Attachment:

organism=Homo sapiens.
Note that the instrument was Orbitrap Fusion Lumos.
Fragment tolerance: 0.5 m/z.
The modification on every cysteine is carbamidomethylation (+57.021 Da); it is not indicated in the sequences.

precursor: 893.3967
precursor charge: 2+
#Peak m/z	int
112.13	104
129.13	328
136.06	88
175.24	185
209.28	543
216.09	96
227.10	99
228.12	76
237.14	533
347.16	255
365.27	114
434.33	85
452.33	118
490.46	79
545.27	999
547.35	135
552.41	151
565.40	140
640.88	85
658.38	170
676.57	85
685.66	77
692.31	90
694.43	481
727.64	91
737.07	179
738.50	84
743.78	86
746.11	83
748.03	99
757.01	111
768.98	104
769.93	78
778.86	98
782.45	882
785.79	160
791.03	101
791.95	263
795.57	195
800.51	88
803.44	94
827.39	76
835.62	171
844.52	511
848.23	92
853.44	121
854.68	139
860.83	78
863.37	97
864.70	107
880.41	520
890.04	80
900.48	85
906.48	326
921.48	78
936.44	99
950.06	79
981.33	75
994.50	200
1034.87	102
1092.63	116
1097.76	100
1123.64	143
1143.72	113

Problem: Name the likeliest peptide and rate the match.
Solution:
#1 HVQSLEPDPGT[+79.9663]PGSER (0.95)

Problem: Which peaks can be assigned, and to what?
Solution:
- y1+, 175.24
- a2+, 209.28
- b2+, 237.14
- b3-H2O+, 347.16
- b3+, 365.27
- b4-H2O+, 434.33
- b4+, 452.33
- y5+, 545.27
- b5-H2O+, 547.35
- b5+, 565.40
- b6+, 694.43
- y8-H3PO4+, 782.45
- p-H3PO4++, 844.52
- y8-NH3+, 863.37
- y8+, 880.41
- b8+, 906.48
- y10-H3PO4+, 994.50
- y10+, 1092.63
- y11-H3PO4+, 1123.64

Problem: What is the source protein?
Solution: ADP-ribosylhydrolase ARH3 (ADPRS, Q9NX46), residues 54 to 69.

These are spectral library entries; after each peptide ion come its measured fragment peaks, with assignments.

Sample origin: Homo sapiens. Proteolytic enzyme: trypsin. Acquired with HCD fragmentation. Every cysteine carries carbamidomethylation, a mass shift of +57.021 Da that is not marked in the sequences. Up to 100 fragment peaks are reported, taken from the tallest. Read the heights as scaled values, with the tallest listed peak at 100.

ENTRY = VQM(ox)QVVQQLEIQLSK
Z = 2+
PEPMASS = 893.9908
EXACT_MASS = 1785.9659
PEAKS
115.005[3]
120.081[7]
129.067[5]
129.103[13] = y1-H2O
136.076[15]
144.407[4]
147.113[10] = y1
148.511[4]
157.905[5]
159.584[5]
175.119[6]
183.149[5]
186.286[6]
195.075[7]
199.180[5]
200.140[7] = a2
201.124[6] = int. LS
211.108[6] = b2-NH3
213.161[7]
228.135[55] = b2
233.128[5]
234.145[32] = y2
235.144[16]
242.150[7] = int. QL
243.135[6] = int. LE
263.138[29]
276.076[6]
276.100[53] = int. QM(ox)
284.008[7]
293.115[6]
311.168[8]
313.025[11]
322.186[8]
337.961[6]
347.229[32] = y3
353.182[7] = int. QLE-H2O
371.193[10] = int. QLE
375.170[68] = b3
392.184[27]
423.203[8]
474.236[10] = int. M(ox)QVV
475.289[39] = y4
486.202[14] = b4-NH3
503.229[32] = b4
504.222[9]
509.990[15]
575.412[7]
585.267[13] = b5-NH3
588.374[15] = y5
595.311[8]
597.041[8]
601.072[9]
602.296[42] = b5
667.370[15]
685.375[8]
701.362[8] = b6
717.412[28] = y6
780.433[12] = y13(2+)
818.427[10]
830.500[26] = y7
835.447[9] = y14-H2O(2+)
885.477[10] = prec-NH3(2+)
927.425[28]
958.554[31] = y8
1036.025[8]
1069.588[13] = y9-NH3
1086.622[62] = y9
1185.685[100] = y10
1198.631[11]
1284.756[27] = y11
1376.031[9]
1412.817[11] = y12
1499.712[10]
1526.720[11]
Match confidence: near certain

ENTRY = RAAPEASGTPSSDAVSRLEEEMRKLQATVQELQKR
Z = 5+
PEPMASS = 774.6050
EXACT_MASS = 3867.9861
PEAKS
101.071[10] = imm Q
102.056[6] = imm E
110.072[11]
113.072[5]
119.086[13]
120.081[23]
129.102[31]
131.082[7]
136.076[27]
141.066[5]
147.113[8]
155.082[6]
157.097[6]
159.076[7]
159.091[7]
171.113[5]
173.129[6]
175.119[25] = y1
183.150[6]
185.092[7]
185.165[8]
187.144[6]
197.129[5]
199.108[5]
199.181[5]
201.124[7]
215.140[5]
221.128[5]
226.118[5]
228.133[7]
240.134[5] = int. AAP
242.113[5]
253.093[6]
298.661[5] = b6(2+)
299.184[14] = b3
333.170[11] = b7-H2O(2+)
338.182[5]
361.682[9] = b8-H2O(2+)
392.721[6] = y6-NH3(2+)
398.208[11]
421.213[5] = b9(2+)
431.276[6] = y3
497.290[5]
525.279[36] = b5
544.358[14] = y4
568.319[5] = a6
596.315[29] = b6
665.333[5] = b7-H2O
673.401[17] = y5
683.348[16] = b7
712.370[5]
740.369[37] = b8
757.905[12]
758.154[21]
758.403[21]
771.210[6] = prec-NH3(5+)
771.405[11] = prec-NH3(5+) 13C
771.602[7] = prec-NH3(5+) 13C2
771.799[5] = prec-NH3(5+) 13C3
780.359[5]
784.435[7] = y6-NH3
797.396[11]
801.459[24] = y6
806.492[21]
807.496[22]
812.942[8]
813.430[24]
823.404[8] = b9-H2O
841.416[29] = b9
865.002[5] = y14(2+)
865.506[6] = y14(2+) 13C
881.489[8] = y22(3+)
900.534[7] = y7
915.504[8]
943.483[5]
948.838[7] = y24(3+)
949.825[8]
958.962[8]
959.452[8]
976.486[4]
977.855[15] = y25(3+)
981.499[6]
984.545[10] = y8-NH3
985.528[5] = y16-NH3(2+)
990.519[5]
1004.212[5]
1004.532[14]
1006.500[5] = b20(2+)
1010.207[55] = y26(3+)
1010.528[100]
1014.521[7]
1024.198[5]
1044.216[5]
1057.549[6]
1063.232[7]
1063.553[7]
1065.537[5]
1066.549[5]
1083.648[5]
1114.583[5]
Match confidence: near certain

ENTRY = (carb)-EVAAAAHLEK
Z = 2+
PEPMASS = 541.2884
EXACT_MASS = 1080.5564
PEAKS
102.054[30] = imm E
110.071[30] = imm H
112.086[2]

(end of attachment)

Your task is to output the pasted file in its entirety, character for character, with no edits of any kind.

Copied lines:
organism=Homo sapiens.
Note that the instrument was Orbitrap Fusion Lumos.
Fragment tolerance: 0.5 m/z.
The modification on every cysteine is carbamidomethylation (+57.021 Da); it is not indicated in the sequences.

precursor: 893.3967
precursor charge: 2+
#Peak m/z	int
112.13	104
129.13	328
136.06	88
175.24	185
209.28	543
216.09	96
227.10	99
228.12	76
237.14	533
347.16	255
365.27	114
434.33	85
452.33	118
490.46	79
545.27	999
547.35	135
552.41	151
565.40	140
640.88	85
658.38	170
676.57	85
685.66	77
692.31	90
694.43	481
727.64	91
737.07	179
738.50	84
743.78	86
746.11	83
748.03	99
757.01	111
768.98	104
769.93	78
778.86	98
782.45	882
785.79	160
791.03	101
791.95	263
795.57	195
800.51	88
803.44	94
827.39	76
835.62	171
844.52	511
848.23	92
853.44	121
854.68	139
860.83	78
863.37	97
864.70	107
880.41	520
890.04	80
900.48	85
906.48	326
921.48	78
936.44	99
950.06	79
981.33	75
994.50	200
1034.87	102
1092.63	116
1097.76	100
1123.64	143
1143.72	113

Problem: Name the likeliest peptide and rate the match.
Solution:
#1 HVQSLEPDPGT[+79.9663]PGSER (0.95)

Problem: Which peaks can be assigned, and to what?
Solution:
- y1+, 175.24
- a2+, 209.28
- b2+, 237.14
- b3-H2O+, 347.16
- b3+, 365.27
- b4-H2O+, 434.33
- b4+, 452.33
- y5+, 545.27
- b5-H2O+, 547.35
- b5+, 565.40
- b6+, 694.43
- y8-H3PO4+, 782.45
- p-H3PO4++, 844.52
- y8-NH3+, 863.37
- y8+, 880.41
- b8+, 906.48
- y10-H3PO4+, 994.50
- y10+, 1092.63
- y11-H3PO4+, 1123.64

Problem: What is the source protein?
Solution: ADP-ribosylhydrolase ARH3 (ADPRS, Q9NX46), residues 54 to 69.

These are spectral library entries; after each peptide ion come its measured fragment peaks, with assignments.

Sample origin: Homo sapiens. Proteolytic enzyme: trypsin. Acquired with HCD fragmentation. Every cysteine carries carbamidomethylation, a mass shift of +57.021 Da that is not marked in the sequences. Up to 100 fragment peaks are reported, taken from the tallest. Read the heights as scaled values, with the tallest listed peak at 100.

ENTRY = VQM(ox)QVVQQLEIQLSK
Z = 2+
PEPMASS = 893.9908
EXACT_MASS = 1785.9659
PEAKS
115.005[3]
120.081[7]
129.067[5]
129.103[13] = y1-H2O
136.076[15]
144.407[4]
147.113[10] = y1
148.511[4]
157.905[5]
159.584[5]
175.119[6]
183.149[5]
186.286[6]
195.075[7]
199.180[5]
200.140[7] = a2
201.124[6] = int. LS
211.108[6] = b2-NH3
213.161[7]
228.135[55] = b2
233.128[5]
234.145[32] = y2
235.144[16]
242.150[7] = int. QL
243.135[6] = int. LE
263.138[29]
276.076[6]
276.100[53] = int. QM(ox)
284.008[7]
293.115[6]
311.168[8]
313.025[11]
322.186[8]
337.961[6]
347.229[32] = y3
353.182[7] = int. QLE-H2O
371.193[10] = int. QLE
375.170[68] = b3
392.184[27]
423.203[8]
474.236[10] = int. M(ox)QVV
475.289[39] = y4
486.202[14] = b4-NH3
503.229[32] = b4
504.222[9]
509.990[15]
575.412[7]
585.267[13] = b5-NH3
588.374[15] = y5
595.311[8]
597.041[8]
601.072[9]
602.296[42] = b5
667.370[15]
685.375[8]
701.362[8] = b6
717.412[28] = y6
780.433[12] = y13(2+)
818.427[10]
830.500[26] = y7
835.447[9] = y14-H2O(2+)
885.477[10] = prec-NH3(2+)
927.425[28]
958.554[31] = y8
1036.025[8]
1069.588[13] = y9-NH3
1086.622[62] = y9
1185.685[100] = y10
1198.631[11]
1284.756[27] = y11
1376.031[9]
1412.817[11] = y12
1499.712[10]
1526.720[11]
Match confidence: near certain

ENTRY = RAAPEASGTPSSDAVSRLEEEMRKLQATVQELQKR
Z = 5+
PEPMASS = 774.6050
EXACT_MASS = 3867.9861
PEAKS
101.071[10] = imm Q
102.056[6] = imm E
110.072[11]
113.072[5]
119.086[13]
120.081[23]
129.102[31]
131.082[7]
136.076[27]
141.066[5]
147.113[8]
155.082[6]
157.097[6]
159.076[7]
159.091[7]
171.113[5]
173.129[6]
175.119[25] = y1
183.150[6]
185.092[7]
185.165[8]
187.144[6]
197.129[5]
199.108[5]
199.181[5]
201.124[7]
215.140[5]
221.128[5]
226.118[5]
228.133[7]
240.134[5] = int. AAP
242.113[5]
253.093[6]
298.661[5] = b6(2+)
299.184[14] = b3
333.170[11] = b7-H2O(2+)
338.182[5]
361.682[9] = b8-H2O(2+)
392.721[6] = y6-NH3(2+)
398.208[11]
421.213[5] = b9(2+)
431.276[6] = y3
497.290[5]
525.279[36] = b5
544.358[14] = y4
568.319[5] = a6
596.315[29] = b6
665.333[5] = b7-H2O
673.401[17] = y5
683.348[16] = b7
712.370[5]
740.369[37] = b8
757.905[12]
758.154[21]
758.403[21]
771.210[6] = prec-NH3(5+)
771.405[11] = prec-NH3(5+) 13C
771.602[7] = prec-NH3(5+) 13C2
771.799[5] = prec-NH3(5+) 13C3
780.359[5]
784.435[7] = y6-NH3
797.396[11]
801.459[24] = y6
806.492[21]
807.496[22]
812.942[8]
813.430[24]
823.404[8] = b9-H2O
841.416[29] = b9
865.002[5] = y14(2+)
865.506[6] = y14(2+) 13C
881.489[8] = y22(3+)
900.534[7] = y7
915.504[8]
943.483[5]
948.838[7] = y24(3+)
949.825[8]
958.962[8]
959.452[8]
976.486[4]
977.855[15] = y25(3+)
981.499[6]
984.545[10] = y8-NH3
985.528[5] = y16-NH3(2+)
990.519[5]
1004.212[5]
1004.532[14]
1006.500[5] = b20(2+)
1010.207[55] = y26(3+)
1010.528[100]
1014.521[7]
1024.198[5]
1044.216[5]
1057.549[6]
1063.232[7]
1063.553[7]
1065.537[5]
1066.549[5]
1083.648[5]
1114.583[5]
Match confidence: near certain

ENTRY = (carb)-EVAAAAHLEK
Z = 2+
PEPMASS = 541.2884
EXACT_MASS = 1080.5564
PEAKS
102.054[30] = imm E
110.071[30] = imm H
112.086[2]